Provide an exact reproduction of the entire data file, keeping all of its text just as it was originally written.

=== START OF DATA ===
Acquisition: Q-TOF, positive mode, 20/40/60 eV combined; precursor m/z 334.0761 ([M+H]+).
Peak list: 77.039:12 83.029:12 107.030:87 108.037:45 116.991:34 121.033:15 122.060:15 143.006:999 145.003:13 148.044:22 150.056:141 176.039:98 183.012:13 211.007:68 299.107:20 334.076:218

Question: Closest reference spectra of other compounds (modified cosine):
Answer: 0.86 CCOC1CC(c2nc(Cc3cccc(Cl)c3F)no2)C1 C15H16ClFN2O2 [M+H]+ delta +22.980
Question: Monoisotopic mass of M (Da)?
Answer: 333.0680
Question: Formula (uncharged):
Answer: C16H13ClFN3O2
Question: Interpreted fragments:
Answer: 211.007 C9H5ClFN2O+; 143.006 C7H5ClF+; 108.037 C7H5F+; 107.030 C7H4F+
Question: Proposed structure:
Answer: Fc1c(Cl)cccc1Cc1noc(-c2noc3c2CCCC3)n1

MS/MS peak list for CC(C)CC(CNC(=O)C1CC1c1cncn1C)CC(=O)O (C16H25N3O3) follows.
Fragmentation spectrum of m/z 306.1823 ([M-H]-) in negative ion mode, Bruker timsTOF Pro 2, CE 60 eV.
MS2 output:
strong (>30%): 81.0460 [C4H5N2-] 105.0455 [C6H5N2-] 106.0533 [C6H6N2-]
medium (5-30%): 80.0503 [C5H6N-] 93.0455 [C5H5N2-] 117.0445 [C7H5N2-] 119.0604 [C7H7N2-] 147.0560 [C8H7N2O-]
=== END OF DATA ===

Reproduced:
Acquisition: Q-TOF, positive mode, 20/40/60 eV combined; precursor m/z 334.0761 ([M+H]+).
Peak list: 77.039:12 83.029:12 107.030:87 108.037:45 116.991:34 121.033:15 122.060:15 143.006:999 145.003:13 148.044:22 150.056:141 176.039:98 183.012:13 211.007:68 299.107:20 334.076:218

Question: Closest reference spectra of other compounds (modified cosine):
Answer: 0.86 CCOC1CC(c2nc(Cc3cccc(Cl)c3F)no2)C1 C15H16ClFN2O2 [M+H]+ delta +22.980
Question: Monoisotopic mass of M (Da)?
Answer: 333.0680
Question: Formula (uncharged):
Answer: C16H13ClFN3O2
Question: Interpreted fragments:
Answer: 211.007 C9H5ClFN2O+; 143.006 C7H5ClF+; 108.037 C7H5F+; 107.030 C7H4F+
Question: Proposed structure:
Answer: Fc1c(Cl)cccc1Cc1noc(-c2noc3c2CCCC3)n1

MS/MS peak list for CC(C)CC(CNC(=O)C1CC1c1cncn1C)CC(=O)O (C16H25N3O3) follows.
Fragmentation spectrum of m/z 306.1823 ([M-H]-) in negative ion mode, Bruker timsTOF Pro 2, CE 60 eV.
MS2 output:
strong (>30%): 81.0460 [C4H5N2-] 105.0455 [C6H5N2-] 106.0533 [C6H6N2-]
medium (5-30%): 80.0503 [C5H6N-] 93.0455 [C5H5N2-] 117.0445 [C7H5N2-] 119.0604 [C7H7N2-] 147.0560 [C8H7N2O-]